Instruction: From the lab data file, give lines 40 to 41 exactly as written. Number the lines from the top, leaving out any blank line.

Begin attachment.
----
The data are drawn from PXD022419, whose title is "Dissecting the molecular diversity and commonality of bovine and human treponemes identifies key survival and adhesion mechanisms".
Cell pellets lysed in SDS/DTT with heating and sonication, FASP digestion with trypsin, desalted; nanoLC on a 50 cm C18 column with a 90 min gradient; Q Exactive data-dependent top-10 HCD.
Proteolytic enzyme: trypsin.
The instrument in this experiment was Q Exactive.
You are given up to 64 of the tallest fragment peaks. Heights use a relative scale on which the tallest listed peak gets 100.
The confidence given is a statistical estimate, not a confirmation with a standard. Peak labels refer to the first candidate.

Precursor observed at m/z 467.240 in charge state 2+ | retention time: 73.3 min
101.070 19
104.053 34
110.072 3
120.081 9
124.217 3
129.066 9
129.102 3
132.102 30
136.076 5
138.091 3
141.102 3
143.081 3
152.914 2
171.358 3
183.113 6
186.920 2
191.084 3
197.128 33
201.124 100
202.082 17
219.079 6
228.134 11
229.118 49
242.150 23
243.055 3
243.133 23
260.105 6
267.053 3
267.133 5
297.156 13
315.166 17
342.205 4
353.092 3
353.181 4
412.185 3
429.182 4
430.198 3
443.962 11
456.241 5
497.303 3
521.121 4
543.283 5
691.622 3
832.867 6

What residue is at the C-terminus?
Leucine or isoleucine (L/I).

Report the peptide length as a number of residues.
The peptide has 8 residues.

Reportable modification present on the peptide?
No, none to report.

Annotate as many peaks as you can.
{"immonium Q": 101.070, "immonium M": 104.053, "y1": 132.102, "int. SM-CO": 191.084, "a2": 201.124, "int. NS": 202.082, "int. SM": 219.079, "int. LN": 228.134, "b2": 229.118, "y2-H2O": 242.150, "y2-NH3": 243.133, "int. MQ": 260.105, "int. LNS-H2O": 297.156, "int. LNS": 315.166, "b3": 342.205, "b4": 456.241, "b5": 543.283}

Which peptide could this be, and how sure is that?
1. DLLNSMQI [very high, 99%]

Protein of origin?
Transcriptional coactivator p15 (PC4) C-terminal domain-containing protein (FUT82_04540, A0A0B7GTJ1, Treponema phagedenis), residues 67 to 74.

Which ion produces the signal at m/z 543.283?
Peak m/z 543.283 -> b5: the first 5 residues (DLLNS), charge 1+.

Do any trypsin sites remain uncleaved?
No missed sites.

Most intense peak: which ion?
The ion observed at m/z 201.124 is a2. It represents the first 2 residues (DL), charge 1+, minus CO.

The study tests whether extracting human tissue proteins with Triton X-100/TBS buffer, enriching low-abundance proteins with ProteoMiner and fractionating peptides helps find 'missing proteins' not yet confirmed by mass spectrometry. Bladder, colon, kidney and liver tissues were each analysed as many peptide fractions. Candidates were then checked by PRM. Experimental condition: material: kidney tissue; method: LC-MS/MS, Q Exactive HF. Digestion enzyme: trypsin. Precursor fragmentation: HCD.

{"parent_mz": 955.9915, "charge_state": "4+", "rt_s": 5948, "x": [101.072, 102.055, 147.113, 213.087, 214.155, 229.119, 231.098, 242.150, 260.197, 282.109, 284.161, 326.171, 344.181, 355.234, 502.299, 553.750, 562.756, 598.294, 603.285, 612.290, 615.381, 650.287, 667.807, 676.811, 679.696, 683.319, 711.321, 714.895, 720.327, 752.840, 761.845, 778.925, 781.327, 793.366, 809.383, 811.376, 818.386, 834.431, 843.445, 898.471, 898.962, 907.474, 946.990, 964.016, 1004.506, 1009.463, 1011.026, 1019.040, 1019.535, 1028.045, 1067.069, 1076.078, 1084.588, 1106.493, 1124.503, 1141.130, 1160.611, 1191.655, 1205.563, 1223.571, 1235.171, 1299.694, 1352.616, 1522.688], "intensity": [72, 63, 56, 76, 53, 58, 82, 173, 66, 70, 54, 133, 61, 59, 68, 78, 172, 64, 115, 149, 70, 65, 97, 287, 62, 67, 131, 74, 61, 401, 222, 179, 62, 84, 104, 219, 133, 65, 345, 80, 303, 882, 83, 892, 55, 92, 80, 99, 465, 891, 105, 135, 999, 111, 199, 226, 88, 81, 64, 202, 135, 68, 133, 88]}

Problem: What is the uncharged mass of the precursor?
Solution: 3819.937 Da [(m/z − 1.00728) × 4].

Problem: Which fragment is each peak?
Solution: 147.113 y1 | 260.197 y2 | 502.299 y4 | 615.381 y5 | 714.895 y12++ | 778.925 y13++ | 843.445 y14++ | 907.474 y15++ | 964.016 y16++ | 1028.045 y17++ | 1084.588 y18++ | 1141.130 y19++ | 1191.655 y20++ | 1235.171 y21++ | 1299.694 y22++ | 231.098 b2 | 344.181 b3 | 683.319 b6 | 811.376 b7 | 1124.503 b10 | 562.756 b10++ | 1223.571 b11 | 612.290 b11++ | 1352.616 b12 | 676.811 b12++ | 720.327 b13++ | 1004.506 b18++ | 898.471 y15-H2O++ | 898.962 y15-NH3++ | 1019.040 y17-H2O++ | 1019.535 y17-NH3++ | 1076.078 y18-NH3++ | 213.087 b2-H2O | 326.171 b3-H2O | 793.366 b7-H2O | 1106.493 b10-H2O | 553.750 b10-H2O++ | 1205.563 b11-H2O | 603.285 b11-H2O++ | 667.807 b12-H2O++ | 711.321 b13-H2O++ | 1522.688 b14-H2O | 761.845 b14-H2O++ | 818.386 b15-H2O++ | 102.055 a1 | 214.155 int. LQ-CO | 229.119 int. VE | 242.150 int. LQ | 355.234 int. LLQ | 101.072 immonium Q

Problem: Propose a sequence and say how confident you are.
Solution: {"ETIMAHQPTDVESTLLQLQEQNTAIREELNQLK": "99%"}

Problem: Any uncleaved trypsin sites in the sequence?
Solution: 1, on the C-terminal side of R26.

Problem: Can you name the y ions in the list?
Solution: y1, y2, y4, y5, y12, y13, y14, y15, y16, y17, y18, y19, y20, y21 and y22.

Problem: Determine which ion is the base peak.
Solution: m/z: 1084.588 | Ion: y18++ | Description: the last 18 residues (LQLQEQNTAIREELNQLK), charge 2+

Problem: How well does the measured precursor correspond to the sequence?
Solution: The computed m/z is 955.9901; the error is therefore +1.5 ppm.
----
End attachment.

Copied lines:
353.092 3
353.181 4